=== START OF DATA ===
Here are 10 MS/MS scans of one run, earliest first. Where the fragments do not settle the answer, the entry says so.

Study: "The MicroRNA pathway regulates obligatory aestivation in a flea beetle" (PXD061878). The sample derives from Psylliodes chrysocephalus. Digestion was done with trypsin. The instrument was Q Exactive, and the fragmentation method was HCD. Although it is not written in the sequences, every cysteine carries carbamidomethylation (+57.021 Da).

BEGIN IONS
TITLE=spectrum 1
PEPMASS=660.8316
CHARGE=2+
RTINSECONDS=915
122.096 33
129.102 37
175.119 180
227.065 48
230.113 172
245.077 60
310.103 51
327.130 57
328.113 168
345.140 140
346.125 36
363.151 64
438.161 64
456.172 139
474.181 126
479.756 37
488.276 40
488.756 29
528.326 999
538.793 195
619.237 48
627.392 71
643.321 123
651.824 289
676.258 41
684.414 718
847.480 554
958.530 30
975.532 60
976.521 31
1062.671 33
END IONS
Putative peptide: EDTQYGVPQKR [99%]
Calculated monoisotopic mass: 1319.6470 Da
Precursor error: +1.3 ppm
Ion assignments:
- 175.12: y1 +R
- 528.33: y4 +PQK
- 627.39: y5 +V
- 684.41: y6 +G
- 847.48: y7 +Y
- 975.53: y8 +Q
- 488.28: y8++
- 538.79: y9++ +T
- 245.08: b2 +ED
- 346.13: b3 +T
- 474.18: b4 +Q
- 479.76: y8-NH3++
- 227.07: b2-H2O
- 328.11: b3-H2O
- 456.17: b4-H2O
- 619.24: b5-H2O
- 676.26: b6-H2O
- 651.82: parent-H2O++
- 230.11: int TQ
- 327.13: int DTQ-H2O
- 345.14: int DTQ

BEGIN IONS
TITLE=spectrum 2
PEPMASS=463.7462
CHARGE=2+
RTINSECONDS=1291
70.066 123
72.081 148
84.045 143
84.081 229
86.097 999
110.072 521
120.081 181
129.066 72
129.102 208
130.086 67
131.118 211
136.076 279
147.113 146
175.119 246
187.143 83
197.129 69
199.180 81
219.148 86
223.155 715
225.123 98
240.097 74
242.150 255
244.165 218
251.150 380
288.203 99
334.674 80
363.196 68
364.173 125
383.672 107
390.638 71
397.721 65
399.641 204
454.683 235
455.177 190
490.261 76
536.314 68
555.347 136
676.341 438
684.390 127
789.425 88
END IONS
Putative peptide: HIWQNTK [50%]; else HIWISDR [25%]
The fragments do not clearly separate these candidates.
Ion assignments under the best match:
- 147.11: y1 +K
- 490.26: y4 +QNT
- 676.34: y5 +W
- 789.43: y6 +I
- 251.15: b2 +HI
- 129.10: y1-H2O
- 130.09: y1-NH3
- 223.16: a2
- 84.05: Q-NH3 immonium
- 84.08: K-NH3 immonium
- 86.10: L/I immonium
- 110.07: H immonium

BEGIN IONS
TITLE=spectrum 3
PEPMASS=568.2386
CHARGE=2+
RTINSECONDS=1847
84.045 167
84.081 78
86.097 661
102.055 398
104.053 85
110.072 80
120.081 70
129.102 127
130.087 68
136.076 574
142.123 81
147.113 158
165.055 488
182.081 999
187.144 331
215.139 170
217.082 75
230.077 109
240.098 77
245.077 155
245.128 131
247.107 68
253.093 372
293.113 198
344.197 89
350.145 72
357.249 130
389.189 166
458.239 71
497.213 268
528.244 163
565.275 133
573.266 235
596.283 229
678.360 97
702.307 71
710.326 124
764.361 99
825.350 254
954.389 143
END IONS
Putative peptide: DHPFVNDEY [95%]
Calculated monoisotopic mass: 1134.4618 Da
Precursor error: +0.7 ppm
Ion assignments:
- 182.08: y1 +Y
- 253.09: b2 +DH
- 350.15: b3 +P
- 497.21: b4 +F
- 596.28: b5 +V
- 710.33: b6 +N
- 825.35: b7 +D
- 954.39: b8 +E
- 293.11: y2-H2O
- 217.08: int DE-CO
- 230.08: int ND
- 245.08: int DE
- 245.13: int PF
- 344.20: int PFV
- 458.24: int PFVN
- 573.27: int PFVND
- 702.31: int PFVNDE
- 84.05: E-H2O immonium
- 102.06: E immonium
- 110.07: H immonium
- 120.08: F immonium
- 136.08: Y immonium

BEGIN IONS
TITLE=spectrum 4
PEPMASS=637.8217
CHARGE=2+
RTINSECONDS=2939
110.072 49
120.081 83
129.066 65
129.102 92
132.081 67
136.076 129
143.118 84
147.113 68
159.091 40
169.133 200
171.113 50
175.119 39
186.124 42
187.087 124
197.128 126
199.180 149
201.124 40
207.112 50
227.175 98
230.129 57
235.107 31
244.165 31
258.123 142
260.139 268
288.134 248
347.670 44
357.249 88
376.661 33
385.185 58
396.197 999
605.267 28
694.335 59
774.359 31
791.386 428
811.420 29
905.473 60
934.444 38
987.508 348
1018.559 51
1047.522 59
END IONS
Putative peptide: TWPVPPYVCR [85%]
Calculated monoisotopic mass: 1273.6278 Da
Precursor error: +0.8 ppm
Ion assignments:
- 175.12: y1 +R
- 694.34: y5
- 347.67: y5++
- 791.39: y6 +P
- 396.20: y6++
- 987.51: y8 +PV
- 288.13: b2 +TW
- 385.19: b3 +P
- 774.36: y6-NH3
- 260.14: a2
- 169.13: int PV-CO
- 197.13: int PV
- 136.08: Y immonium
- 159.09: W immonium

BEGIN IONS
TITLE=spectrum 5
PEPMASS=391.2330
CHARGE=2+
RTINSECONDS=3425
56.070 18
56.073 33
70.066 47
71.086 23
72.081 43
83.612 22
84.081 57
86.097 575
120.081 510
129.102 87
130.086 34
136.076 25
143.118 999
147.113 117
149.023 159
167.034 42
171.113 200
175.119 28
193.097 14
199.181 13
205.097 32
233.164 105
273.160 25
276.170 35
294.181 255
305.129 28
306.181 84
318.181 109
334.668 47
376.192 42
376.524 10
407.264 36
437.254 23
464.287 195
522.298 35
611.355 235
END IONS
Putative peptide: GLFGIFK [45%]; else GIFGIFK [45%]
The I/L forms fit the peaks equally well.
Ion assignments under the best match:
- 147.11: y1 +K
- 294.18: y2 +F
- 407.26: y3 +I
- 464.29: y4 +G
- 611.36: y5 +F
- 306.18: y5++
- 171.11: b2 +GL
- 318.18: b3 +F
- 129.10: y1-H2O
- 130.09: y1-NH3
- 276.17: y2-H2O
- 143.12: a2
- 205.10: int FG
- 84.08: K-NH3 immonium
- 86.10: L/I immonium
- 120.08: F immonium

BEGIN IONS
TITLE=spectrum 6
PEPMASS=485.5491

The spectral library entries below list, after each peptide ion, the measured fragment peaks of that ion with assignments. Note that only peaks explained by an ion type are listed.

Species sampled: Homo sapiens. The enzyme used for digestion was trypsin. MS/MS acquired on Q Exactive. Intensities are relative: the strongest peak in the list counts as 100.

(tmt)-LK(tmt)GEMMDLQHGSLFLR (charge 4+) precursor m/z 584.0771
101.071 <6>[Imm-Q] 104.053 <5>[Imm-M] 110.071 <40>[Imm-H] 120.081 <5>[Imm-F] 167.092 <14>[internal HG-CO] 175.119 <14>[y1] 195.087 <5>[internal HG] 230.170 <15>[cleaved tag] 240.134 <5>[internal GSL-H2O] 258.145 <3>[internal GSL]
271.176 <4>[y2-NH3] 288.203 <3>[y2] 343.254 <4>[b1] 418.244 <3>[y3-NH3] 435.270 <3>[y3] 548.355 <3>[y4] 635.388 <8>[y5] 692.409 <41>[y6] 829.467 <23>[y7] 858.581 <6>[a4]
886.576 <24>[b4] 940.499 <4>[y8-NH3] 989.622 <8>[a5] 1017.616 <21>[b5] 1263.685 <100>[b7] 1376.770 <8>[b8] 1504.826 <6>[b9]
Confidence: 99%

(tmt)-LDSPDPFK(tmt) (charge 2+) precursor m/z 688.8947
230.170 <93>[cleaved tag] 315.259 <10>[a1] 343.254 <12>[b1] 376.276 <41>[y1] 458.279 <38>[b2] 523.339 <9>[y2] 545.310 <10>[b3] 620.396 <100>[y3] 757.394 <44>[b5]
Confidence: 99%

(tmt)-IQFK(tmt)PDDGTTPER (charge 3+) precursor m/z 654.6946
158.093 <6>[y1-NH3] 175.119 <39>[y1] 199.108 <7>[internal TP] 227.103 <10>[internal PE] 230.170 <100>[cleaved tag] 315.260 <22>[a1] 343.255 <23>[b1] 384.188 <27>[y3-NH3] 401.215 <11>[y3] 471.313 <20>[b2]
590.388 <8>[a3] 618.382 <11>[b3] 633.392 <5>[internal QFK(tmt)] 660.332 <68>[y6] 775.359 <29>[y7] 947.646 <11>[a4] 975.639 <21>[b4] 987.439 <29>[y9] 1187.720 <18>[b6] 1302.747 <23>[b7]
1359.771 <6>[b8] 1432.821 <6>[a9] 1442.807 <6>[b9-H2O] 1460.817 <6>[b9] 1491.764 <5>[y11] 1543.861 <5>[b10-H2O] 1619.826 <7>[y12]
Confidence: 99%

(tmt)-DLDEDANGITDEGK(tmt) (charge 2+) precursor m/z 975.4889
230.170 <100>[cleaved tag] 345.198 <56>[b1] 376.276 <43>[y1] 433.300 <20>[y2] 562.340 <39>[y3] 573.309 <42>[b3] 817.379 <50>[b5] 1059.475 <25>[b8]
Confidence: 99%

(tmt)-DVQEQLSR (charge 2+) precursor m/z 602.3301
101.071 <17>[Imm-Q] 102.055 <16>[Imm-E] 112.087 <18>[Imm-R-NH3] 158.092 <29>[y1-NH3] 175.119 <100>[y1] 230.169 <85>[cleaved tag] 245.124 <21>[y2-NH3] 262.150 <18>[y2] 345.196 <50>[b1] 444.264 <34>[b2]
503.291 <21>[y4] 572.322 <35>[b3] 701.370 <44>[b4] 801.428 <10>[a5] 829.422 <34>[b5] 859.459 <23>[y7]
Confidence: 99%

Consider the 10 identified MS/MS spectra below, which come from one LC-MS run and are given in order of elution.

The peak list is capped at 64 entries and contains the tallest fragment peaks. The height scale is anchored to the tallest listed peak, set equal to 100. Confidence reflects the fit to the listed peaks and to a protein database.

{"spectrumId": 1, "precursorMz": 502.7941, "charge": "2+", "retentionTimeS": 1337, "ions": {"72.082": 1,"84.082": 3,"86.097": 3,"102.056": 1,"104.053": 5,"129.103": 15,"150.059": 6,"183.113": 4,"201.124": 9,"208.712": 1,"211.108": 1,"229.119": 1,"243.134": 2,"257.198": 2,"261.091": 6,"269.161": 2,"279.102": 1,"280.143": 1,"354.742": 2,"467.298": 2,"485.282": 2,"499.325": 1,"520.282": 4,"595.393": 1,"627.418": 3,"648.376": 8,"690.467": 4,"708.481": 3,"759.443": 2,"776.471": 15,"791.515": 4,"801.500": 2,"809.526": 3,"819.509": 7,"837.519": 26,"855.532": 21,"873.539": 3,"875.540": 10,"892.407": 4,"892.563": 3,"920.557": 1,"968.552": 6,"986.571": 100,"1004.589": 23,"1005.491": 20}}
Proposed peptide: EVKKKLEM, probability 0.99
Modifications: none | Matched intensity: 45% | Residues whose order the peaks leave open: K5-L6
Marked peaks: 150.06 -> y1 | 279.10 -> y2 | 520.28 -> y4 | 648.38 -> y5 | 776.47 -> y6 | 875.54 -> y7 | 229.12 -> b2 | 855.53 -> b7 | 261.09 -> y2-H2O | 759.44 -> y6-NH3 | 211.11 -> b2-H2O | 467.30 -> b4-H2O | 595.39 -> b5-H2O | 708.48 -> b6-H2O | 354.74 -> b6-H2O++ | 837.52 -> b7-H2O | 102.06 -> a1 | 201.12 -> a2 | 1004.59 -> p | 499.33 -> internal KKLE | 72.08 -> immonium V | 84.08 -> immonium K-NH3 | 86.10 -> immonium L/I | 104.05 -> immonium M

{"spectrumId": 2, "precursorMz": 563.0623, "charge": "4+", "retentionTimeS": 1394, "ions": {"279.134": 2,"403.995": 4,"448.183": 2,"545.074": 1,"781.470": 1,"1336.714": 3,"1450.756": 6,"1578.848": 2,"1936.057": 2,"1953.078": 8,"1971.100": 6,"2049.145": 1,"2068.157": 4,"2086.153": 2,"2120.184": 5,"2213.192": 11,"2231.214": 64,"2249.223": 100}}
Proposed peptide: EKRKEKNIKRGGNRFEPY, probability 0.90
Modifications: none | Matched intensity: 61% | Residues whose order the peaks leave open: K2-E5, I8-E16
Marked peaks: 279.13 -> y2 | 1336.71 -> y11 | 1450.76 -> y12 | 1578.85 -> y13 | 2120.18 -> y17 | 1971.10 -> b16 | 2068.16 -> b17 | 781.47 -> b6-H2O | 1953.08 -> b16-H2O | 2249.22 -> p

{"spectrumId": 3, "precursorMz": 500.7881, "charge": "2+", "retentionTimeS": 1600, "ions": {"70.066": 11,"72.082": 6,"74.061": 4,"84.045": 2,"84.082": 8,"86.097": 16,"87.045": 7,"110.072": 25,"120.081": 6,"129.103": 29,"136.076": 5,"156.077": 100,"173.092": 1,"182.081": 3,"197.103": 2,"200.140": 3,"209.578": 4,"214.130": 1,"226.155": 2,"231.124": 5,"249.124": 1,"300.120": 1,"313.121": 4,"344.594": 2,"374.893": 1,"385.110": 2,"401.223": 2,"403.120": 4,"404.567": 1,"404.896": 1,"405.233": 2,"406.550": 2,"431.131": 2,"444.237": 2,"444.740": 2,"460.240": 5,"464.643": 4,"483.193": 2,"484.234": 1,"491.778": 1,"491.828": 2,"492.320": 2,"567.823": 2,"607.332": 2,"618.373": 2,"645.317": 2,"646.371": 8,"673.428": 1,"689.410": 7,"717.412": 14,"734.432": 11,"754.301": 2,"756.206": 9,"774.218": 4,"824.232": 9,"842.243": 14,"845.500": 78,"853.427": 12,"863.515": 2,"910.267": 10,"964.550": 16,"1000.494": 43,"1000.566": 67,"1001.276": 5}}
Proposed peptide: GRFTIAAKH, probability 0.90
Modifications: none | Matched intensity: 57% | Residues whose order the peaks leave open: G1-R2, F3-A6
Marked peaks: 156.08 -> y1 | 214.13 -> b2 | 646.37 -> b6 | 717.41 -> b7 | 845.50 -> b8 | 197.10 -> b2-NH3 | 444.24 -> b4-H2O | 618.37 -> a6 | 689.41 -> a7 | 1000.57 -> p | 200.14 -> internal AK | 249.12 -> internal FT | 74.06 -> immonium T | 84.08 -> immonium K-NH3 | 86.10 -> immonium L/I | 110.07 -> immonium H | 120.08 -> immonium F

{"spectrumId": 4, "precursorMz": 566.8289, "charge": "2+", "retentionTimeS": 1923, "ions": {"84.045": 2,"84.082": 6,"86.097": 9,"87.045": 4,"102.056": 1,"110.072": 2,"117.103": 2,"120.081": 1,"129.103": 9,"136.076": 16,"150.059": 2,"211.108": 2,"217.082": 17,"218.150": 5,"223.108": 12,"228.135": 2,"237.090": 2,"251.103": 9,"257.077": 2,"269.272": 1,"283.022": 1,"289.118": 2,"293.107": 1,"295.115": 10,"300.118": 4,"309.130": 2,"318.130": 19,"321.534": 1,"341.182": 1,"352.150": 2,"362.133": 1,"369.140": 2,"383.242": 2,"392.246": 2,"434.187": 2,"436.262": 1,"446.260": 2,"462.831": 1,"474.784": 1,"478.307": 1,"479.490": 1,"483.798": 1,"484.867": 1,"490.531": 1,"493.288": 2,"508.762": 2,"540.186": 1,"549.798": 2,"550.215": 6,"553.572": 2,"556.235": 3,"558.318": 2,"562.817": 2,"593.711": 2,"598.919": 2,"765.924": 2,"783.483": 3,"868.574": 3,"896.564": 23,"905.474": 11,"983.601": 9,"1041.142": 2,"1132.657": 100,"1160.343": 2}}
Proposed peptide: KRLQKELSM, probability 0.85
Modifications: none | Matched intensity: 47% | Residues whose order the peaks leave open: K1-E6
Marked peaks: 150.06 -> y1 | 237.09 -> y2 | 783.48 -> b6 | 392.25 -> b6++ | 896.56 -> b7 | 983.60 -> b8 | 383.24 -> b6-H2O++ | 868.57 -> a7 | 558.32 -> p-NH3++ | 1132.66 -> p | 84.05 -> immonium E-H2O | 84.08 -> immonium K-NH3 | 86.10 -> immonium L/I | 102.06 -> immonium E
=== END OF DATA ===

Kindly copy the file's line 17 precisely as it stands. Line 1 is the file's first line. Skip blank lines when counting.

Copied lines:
345.140 140